How a year of coronavirus activity unfolded at the EU’s medicines regulator

The speed with which coronavirus vaccines have been developed surprised everyone and could transform public health into the future, says Dr Fergus Sweeney, head of the clinical studies and manufacturing taskforce at the European Medicines Agency (EMA). Here he gives us a glimpse at the work of the regulator over the past year as part … Read more

Covid-19 variants: Five things to know about how coronavirus is evolving

The Sars-CoV-2 virus is changing in ways that are making it more transmissible, increasing the severity of disease it causes and allowing it to infect people who should have immunity. These variants are causing concern among global health experts, particularly as there are signs that some vaccines may be less effective against them.  Here are … Read more

‘Needle in a haystack’: The hunt for coronavirus drug compounds in a Belgian biosafety lab

Professor Johan Neyts, a virologist at the Rega Institute for Medical Research at KU Leuven in Belgium, leads a team searching for drugs that can help us in the fight against Covid-19. His laboratory is part of two projects that are screening millions of compounds to find some that block the coronavirus from replicating and so … Read more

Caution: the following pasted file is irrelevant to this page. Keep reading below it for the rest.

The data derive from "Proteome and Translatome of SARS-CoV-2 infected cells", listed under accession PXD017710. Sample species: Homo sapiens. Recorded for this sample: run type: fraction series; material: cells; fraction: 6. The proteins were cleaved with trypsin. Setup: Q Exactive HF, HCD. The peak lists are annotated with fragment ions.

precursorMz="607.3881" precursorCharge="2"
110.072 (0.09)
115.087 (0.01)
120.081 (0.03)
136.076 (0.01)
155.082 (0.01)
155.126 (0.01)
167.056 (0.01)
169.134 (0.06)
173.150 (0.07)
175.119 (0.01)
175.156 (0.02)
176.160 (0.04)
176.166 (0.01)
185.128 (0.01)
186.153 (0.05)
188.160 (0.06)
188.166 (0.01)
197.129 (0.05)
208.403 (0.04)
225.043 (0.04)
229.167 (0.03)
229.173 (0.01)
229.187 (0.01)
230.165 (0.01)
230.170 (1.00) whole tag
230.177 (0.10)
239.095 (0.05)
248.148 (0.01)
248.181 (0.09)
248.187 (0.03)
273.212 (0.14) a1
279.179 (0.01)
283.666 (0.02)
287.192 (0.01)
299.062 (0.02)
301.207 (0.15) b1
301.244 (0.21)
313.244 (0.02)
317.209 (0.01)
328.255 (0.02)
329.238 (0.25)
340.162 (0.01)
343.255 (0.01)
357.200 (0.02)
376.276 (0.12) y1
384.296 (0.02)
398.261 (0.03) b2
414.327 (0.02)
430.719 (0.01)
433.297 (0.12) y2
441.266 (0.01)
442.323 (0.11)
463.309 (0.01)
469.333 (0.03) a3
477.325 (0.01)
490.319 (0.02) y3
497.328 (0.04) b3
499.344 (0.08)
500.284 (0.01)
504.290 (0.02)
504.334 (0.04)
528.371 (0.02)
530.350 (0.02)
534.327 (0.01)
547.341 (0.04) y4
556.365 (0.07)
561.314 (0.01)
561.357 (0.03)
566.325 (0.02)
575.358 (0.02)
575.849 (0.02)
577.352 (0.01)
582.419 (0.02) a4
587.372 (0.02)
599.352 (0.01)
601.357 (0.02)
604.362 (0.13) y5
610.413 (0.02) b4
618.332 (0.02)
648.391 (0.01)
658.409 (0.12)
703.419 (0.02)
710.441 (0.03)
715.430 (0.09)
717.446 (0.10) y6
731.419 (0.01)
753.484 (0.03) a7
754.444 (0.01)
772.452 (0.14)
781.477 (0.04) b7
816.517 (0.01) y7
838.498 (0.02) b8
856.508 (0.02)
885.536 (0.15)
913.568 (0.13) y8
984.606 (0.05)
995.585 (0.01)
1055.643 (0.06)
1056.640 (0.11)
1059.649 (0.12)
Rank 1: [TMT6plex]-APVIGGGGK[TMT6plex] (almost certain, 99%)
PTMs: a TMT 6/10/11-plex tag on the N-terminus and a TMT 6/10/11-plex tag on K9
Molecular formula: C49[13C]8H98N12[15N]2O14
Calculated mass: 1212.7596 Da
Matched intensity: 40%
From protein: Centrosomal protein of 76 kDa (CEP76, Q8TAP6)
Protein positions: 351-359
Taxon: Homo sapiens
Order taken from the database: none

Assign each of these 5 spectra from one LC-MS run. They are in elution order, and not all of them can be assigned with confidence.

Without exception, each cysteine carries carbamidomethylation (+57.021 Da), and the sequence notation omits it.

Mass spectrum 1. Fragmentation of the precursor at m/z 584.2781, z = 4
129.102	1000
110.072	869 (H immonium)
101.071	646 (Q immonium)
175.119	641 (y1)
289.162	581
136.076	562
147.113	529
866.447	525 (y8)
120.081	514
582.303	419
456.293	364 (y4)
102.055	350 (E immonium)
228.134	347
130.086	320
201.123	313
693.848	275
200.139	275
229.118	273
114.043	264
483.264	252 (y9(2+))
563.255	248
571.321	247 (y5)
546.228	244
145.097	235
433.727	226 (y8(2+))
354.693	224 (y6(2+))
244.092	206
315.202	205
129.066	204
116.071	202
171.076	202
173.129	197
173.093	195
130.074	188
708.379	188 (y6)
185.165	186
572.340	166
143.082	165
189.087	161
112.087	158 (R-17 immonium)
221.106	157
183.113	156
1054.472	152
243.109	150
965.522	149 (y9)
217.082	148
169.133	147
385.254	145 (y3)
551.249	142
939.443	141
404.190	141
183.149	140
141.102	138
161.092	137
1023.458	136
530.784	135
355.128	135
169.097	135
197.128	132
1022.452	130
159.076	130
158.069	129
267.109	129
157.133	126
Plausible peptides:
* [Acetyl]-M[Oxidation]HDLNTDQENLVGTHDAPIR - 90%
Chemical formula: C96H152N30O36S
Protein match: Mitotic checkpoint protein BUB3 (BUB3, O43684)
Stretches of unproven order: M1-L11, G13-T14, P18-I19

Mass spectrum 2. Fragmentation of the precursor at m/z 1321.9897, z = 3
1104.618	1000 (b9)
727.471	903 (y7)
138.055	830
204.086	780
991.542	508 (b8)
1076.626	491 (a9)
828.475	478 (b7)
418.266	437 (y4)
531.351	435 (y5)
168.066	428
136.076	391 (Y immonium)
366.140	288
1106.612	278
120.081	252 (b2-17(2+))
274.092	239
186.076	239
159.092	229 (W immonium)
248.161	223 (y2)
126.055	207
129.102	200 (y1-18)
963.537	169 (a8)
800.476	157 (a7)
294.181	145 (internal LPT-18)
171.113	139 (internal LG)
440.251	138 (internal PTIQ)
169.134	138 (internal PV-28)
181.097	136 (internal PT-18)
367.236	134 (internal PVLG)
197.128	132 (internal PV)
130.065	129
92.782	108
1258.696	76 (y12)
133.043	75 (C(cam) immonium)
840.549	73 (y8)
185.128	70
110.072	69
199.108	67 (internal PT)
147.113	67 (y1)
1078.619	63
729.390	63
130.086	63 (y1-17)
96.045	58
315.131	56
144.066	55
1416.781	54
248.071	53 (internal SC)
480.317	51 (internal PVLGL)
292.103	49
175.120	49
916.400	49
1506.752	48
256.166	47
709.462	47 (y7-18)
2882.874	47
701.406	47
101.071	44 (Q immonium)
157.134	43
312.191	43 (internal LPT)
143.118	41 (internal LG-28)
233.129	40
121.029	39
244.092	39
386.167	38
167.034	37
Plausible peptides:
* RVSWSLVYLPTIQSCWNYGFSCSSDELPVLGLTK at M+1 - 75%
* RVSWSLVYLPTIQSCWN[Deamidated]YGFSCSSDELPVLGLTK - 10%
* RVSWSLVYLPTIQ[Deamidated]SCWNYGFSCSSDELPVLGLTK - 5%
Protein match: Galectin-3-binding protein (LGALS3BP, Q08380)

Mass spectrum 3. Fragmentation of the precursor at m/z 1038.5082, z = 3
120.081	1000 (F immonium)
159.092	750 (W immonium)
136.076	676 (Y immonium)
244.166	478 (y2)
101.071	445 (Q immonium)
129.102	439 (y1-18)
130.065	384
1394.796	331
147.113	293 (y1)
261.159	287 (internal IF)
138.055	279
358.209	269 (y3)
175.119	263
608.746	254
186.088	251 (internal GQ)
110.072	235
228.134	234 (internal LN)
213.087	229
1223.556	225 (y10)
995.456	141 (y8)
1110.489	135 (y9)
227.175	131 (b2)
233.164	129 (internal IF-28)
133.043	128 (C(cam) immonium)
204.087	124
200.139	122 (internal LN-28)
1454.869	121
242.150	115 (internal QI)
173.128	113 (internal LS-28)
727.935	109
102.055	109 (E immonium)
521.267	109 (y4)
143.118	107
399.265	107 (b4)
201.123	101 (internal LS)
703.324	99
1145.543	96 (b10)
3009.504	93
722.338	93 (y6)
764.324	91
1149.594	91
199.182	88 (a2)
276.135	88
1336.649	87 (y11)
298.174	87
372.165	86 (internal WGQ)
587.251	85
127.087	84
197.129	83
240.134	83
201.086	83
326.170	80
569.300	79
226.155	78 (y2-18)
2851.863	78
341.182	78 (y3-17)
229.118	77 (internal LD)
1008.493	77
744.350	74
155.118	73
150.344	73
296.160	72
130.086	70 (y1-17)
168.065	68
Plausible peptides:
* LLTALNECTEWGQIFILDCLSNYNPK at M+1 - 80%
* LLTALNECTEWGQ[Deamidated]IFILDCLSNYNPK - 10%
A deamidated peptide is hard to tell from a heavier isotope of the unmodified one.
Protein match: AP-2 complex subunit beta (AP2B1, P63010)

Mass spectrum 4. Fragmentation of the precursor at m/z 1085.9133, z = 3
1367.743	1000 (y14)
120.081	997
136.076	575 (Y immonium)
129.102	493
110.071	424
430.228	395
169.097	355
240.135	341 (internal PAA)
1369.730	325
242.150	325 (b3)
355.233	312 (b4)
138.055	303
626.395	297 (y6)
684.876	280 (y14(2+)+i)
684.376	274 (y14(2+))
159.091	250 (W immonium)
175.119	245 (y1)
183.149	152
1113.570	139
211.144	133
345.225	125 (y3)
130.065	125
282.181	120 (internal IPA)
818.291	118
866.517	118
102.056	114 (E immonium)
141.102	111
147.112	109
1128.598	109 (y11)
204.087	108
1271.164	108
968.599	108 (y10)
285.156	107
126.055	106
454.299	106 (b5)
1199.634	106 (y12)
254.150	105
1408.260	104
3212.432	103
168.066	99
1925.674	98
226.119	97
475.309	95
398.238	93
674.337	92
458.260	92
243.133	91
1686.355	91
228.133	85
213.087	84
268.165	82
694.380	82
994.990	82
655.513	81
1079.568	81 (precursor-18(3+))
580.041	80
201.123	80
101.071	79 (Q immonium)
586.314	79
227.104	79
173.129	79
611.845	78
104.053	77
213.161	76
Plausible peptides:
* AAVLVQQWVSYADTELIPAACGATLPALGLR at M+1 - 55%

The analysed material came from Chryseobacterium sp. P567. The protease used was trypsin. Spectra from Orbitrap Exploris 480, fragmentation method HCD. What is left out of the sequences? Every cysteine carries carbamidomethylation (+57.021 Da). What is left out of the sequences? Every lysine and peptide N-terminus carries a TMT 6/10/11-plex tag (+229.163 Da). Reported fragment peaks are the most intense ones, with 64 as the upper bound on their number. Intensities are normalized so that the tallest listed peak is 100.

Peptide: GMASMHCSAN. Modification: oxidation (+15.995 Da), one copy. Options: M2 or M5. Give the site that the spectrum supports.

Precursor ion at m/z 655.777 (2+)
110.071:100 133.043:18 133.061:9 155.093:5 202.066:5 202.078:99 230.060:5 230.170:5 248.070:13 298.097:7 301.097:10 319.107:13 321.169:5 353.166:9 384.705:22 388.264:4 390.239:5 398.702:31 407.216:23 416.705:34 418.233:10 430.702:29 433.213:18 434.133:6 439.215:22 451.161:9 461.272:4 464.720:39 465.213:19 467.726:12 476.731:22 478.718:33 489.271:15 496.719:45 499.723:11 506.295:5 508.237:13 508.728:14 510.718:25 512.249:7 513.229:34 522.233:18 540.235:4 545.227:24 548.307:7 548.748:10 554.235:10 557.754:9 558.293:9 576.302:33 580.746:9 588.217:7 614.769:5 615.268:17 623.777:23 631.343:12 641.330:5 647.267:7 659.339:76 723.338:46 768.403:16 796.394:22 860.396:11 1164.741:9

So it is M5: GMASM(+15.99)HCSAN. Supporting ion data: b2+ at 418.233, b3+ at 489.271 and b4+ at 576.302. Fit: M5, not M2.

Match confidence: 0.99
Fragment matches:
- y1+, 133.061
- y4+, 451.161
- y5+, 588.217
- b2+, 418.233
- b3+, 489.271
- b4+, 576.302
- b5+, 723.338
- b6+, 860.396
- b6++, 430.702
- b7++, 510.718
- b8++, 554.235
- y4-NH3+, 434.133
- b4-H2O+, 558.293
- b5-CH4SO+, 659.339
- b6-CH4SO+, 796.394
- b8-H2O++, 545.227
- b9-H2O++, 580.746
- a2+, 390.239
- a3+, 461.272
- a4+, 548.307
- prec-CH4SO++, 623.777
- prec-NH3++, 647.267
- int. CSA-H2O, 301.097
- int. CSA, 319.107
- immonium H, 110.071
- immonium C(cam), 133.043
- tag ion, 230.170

Q&A: Why shorter isn’t necessarily better when it comes to food supply chains

Fears over supermarket shortages during the early stages of the Covid-19 pandemic led many people to buy their food from local producers, raising the prospect of a transformation in the way people get their food in the future. But while eating locally and shorter supply chains are often viewed as a more sustainable alternative to our global … Read more

Buildings, tunnels and bridges could soon repair themselves

Stone and concrete structures with the ability to heal themselves in a similar way to living organisms when damaged could help to make buildings safer and last longer. Over time the weather, vibration, ground movements and general wear and tear can take their toll on the masonry and concrete used in buildings. But keeping buildings in … Read more

Q&A: Talking about the ‘race’ for a coronavirus vaccine could reduce public confidence

People’s willingness to have a vaccine changes depending on how at risk they feel, says anthropologist Heidi Larson. Image credit - RF._.studio/Pexels, licensed under the Pexels licence

Efforts to achieve herd immunity against Covid-19 with a vaccine could be hampered by low levels of confidence in immunisation programs in some European countries, warns Professor Heidi Larson, director of the Vaccine Confidence Project and an anthropologist at the London School of Hygiene & Tropical Medicine, in the UK. Surveys conducted by the project during the … Read more